Many 13-17 year olds, (69%) have updated their status on social networking sites to include their physical location28% chatted with strangers (people whom they did not know in the offline world).
Many kids are indiscriminate about the information they are posting online, on their social networking profiles for the world to see.
According to a Pew study in 2012, teen are sharing more personal information than ever before, such as real name, phone number, school name, city or town where they live, email address, birth date and interests.
They look like you or me or anyone down the street.
They are “mostly male, although we are seeing an alarming trend of female predators. A professional, upstanding member in the community but leading a deviant lifestyle through the Internet.” Parents need to pay attention to their children’s online activity and take preventative measures to protect their children from online predators.
Your teen comes home from school and goes up to her bedroom, closes the door and goes online. The good news is that your child actually becoming the victim of an online predator is unlikely.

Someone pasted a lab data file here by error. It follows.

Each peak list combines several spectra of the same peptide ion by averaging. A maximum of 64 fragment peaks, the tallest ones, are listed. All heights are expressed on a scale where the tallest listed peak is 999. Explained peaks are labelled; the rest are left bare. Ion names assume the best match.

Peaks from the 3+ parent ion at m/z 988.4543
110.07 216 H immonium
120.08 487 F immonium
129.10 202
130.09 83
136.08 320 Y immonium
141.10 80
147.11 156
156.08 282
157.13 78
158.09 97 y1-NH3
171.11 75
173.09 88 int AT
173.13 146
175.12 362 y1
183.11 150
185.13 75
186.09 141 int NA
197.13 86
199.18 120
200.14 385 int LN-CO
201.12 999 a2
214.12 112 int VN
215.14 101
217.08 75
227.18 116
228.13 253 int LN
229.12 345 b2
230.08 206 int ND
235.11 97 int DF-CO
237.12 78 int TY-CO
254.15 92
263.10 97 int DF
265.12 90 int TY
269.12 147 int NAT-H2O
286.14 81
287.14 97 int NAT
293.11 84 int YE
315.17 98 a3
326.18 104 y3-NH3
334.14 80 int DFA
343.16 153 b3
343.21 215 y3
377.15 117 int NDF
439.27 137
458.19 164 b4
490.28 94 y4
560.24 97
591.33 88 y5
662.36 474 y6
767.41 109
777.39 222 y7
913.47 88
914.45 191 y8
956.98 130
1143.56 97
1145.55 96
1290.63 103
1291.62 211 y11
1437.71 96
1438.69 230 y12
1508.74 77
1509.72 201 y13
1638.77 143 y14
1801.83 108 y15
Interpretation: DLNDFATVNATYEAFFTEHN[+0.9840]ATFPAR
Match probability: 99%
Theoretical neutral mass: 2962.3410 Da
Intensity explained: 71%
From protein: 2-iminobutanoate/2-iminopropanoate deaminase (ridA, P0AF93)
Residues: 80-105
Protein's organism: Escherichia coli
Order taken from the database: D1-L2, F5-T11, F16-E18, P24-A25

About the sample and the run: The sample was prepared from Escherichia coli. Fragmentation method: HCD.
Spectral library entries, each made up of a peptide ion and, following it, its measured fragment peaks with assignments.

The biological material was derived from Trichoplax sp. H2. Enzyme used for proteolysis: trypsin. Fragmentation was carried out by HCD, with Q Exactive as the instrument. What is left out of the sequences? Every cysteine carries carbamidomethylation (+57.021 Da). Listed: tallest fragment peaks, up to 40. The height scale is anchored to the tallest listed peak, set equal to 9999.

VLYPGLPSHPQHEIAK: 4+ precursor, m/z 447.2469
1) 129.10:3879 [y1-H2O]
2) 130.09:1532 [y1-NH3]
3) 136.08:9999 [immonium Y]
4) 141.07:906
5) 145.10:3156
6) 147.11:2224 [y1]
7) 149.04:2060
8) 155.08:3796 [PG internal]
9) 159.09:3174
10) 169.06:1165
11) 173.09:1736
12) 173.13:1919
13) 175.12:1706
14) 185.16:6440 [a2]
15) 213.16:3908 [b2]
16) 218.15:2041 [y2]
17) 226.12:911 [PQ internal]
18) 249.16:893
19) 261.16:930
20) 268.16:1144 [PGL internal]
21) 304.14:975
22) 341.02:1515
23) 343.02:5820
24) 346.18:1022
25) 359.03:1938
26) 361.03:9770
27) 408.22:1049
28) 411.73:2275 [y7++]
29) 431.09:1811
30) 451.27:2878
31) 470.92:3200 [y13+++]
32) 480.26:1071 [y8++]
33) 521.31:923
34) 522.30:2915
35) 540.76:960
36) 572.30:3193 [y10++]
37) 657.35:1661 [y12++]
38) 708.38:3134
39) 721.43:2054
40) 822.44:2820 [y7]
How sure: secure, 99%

One of the biggest fears that parents have when kids go online is online predators, especially since so many kids have computers and mobile devices in their bedrooms with webcams.Pictures of kids in school sports uniforms, talking about their school or activity, posting where they are on their status updates, or using Foursquare a geo-location site.There are many opportunities for predators to compile the puzzle pieces to find out more about a child, their tastes in music, TV, and ultimately where they’re located.Predators are master manipulators and provide the online “pretend” support these kids are looking for to build trust and to verify the child’s feelings.They work at becoming that child’s friend and gaining trust which is known as the grooming process.This recently happened to a Massachusetts 13 year old who thought she was communicating with a teenager. It’s especially important to know who they’re engaging with online and who their friends are on social networking sites. Set limits and ground rules about what your child is allowed to do online, the sites they’re allowed to visit and apps they’re allowed to download.